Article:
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Issue 38, December 18, 2014  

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About Global Footprint Network
Our mission is to promote a sustainable economy by advancing the Ecological Footprint, a measurement tool that makes the reality of planetary limits relevant to decision-makers.

Advisory Council
E.O. Wilson
Manfred Max-Neef
Rhodri Morgan
David Suzuki
Emil Salim
Julia Marton-Lefèvre
William E. Rees
Lester Brown
Jorgen Randers
M S Swaminathan
Daniel Pauly
Eric Garcetti
Ernst Ulrich von Weizsäcker
Michael Meacher
Karl-Henrik Robèrt
Will Steffen
Dominique Voynet
Fabio Feldman
Oscar Arias
Peter Raven
Mick Bourke
Norman Myers
Gus Speth
Stephen Groff
Thomas E. Lovejoy

Fueling Footprint Conversations

The Lima Accord reached at the conclusion of COP 20, the UN Framework Convention on Climate Change’s 20th meeting last week, marks the first time all nations have agreed to cut carbon emissions. Although non-binding, it is an encouraging development that sets the stage for more action on climate change in 2015 ahead of the Paris summit next December.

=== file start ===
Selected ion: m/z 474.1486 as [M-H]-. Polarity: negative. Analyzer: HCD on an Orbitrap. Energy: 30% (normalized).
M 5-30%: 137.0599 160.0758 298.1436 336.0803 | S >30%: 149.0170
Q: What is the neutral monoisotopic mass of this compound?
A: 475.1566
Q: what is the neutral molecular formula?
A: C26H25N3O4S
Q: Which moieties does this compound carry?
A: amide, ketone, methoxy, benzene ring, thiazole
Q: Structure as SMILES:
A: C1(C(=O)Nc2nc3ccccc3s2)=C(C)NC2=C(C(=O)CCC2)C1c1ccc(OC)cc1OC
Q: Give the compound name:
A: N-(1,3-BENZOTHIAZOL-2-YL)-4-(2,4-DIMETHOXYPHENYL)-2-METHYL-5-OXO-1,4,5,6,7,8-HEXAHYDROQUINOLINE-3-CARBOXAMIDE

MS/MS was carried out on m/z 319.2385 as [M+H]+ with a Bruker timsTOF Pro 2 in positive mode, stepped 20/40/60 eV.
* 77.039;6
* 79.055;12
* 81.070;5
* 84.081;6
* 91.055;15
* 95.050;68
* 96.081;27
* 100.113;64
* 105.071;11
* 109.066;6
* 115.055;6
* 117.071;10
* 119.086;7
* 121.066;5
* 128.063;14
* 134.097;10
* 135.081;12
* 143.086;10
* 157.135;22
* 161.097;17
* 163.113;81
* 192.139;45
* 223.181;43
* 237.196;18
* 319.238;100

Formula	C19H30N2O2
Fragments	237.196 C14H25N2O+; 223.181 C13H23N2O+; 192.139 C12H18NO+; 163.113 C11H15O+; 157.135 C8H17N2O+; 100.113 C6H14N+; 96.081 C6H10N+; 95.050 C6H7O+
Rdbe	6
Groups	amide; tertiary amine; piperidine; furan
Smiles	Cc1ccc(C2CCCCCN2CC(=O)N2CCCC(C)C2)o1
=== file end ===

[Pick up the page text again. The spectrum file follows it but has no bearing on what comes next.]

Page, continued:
The more than 10,000 representatives from 196 nations went home with plenty of work to do to uphold their promises to spell out their voluntary commitments on emission reductions by March 2015. The sooner countries prepare for the inevitable march of time towards a low-carbon future, the better.

“Economies that are not planning their transition to a low-carbon future are vulnerable to unpredictable events such as consumers and investors turning against carbon-intensive products, the price of renewable energy becoming more competitive than that of fossil fuel-based energy, and technology advances,” said Sebastian Winkler, VP of Programs and Outreach at Global Footprint Network, upon returning from Lima.

Global Footprint Network’s Finance for Change initiative is developing tools to evaluate the risks of stranded assets posed to nations’ economies and their sovereign debt.